County Durham

Kingfisher Alcedo atthis ©John Bridges

The recording area of Durham (area 66 in the Watsonian system) is more or less co-terminus wuth the ceremonial county of County Durham, officially in North East England. The county borders Northumberland (including Tyne and Wear north of the Tyne) to the north, the North Sea to the east, North Yorkshire to the south, and Cumbria to the west. county has an area of c. 2,000 km2 (800 square miles) and a population over 500,000. The latter is concentrated in the east. the southeast extends into the Teesside built-up area. (Most of this is in the former ‘county’ of Cleveland which, for recording purposes, is separate from County Durham). After the largest settlement, Darlington, comes the county ‘town’, the city of Durham.

The west of the county contains part of the North Pennines uplands, a national landscape. The hills are the source of the rivers Tees and Wear, which flow east and form the valleys of Teesdale and Weardale respectively. The east of the county is flatter, where the two rivers meander; the Tees forms the boundary with North Yorkshire in its lower reaches, and the Wear exits the county near Chester-le-Street in the north-east. The county’s coast is a site of special scientific interest characterised by tall limestone and dolomite cliffs.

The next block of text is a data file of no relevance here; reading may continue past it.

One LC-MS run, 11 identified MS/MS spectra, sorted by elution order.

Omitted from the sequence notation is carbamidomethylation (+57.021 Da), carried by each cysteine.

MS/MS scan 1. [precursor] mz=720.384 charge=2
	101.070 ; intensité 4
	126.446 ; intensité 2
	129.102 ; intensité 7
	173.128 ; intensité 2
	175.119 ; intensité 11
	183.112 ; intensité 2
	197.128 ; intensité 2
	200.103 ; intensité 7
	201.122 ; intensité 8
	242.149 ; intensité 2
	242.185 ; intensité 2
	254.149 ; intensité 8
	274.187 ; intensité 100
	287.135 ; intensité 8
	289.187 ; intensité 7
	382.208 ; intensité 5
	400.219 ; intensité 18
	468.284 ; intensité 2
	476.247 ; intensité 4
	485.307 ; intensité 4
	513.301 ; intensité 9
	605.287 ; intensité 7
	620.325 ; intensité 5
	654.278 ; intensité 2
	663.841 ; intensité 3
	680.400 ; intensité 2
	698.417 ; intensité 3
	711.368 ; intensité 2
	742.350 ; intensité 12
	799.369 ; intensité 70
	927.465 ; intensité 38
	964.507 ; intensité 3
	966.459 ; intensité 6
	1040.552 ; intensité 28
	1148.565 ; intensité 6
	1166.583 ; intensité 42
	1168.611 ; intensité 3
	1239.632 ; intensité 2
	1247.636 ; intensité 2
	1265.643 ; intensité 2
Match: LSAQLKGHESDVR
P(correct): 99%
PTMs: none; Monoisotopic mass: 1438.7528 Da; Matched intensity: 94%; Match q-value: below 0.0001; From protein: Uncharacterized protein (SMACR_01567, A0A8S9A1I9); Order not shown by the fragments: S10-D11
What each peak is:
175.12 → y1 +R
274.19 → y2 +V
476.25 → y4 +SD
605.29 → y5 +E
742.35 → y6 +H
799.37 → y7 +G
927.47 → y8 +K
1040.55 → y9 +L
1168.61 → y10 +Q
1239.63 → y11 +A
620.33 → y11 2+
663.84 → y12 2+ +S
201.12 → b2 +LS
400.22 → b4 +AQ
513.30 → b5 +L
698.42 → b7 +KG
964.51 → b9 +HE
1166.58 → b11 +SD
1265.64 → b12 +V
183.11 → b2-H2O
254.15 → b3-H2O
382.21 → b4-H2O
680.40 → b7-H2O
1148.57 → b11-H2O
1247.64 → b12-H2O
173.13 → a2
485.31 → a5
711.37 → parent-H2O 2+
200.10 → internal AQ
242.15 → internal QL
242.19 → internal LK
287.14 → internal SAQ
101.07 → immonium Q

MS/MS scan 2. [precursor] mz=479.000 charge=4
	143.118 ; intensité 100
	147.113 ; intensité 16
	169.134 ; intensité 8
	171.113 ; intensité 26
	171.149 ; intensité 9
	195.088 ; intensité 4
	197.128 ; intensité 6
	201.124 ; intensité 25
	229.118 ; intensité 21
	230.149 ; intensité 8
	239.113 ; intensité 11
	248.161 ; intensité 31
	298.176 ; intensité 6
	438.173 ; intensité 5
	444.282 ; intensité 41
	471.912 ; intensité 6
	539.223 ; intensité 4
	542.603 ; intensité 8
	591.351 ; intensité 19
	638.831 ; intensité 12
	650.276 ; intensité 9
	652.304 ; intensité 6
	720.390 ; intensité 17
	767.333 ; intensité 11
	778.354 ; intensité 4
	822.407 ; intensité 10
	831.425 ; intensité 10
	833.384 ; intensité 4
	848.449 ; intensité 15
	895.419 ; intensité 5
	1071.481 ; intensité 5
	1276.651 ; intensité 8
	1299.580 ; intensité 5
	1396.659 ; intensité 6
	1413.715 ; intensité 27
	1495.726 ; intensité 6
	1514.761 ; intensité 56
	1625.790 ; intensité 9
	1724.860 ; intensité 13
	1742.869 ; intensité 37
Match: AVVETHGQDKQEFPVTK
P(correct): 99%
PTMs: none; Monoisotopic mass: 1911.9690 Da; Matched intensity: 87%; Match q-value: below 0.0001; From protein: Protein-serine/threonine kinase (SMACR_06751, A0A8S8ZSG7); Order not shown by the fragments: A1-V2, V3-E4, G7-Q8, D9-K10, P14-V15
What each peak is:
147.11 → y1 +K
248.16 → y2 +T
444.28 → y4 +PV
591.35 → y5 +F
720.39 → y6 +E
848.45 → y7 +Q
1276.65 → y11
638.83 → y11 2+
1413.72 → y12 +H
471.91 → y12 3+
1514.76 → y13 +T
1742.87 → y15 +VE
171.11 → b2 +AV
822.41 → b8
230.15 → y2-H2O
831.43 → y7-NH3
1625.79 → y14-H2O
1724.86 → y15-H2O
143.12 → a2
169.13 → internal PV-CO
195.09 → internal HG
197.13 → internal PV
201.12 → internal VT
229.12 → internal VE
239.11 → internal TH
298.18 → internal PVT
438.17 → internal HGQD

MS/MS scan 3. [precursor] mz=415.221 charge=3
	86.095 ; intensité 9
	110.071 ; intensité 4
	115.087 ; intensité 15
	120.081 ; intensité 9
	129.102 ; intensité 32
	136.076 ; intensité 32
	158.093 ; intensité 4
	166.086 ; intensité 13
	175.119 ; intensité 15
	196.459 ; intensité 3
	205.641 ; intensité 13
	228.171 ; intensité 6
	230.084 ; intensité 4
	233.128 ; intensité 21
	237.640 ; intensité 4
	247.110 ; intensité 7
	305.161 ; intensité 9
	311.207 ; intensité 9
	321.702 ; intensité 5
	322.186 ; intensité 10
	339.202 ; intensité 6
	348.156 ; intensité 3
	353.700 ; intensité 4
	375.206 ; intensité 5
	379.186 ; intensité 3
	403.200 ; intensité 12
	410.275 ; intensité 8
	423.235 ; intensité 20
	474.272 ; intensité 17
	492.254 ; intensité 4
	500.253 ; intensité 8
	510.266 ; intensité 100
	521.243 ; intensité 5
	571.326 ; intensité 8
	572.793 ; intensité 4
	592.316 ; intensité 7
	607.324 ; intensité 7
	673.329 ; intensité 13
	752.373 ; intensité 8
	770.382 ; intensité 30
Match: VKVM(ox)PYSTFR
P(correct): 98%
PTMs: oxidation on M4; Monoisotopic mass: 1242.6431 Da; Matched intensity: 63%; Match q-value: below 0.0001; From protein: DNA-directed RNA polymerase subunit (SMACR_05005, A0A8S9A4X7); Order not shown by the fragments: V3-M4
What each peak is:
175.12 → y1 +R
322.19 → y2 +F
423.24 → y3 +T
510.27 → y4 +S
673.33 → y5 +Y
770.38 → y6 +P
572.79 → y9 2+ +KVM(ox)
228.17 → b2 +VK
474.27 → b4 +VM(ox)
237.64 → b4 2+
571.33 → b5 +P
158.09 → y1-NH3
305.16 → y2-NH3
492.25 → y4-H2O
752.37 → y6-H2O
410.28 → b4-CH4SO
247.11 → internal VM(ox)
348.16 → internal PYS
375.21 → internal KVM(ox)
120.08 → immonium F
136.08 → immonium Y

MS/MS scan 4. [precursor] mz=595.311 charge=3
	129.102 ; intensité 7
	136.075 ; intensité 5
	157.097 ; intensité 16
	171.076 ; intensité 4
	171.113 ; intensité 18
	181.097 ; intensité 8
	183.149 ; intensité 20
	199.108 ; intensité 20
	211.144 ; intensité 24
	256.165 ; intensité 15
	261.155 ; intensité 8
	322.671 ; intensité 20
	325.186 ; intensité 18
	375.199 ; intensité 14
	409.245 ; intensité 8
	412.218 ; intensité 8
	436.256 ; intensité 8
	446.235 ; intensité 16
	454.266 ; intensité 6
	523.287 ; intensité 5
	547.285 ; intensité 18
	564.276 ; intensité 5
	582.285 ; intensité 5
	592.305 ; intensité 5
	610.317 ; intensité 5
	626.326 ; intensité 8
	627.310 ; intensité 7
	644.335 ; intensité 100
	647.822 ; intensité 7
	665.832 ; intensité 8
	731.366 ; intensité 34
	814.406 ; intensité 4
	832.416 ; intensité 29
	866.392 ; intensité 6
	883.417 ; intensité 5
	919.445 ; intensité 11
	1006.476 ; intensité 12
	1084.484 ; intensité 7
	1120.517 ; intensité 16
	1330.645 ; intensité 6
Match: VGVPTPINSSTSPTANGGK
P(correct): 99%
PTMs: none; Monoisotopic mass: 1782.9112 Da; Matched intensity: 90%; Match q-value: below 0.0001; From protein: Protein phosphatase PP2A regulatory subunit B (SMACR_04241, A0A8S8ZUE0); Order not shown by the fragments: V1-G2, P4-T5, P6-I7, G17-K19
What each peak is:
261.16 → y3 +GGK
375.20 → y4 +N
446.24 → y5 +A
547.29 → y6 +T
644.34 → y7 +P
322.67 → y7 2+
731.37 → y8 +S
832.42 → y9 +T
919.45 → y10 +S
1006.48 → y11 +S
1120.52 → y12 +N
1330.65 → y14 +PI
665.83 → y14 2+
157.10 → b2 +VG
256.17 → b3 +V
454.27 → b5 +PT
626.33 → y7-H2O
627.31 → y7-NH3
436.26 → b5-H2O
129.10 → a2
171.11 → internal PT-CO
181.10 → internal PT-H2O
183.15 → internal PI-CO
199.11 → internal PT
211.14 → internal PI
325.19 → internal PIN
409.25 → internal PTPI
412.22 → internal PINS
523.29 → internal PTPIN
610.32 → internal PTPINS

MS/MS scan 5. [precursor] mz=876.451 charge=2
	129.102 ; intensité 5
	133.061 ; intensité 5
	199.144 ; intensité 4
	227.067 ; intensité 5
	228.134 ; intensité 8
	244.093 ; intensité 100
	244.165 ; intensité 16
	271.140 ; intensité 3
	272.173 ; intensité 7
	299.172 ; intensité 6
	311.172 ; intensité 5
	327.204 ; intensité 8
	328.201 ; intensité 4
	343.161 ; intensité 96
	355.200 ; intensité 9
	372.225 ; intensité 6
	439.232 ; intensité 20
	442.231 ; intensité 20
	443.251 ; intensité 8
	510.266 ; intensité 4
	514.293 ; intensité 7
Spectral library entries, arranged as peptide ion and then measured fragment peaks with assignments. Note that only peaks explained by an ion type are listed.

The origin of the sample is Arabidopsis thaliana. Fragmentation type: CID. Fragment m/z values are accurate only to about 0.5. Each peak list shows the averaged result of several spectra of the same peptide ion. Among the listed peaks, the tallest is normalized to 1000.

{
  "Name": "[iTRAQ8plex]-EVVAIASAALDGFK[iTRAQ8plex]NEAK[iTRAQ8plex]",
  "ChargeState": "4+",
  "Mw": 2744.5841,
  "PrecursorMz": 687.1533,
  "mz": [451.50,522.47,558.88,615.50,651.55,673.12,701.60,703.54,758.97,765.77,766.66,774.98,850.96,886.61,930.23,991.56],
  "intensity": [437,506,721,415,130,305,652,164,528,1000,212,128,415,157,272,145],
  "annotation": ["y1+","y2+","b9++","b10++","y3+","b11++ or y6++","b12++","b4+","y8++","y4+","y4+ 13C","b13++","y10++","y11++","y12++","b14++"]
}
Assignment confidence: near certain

Birding County Durham

Ask birders nation-wide to draw up a league table of English coastal counties and almost certainly Durham would end up at the bottom. It’s either the place you pass through quickly on the way to more magnetic Northumberland – or fail to reach because Yorkshire’s attractions are so much greater. Nor is the county’s status helped by its most ornithologically productive corner – the west side of the Tees Estuary – being traditionally claimed as part of a separate bird recording area known as Teesmouth.

However, even without the Durham side of what until 1996 was the county of Cleveland, this is still a fascinating place for those who take the trouble to check out its qualities. In a relatively small area, with the greatest east-west width just 45 miles, while only 36 miles separate the north and south boundaries, there is a wide range of habitats. An hour’s drive from the heavily populated river-mouth areas lies the upland wilderness of the Pennines, rising to 2,591ft at Mickle Fell. These moors are a final stronghold for England’s Black Grouse population, hold nationally important breeding populations of Wigeon and Merlin, and also offer raptor prospects ranging from winter-visiting Hen Harrier and Rough-legged Buzzard, to very occasionally something extra-special like Golden Eagle or Gyr Falcon.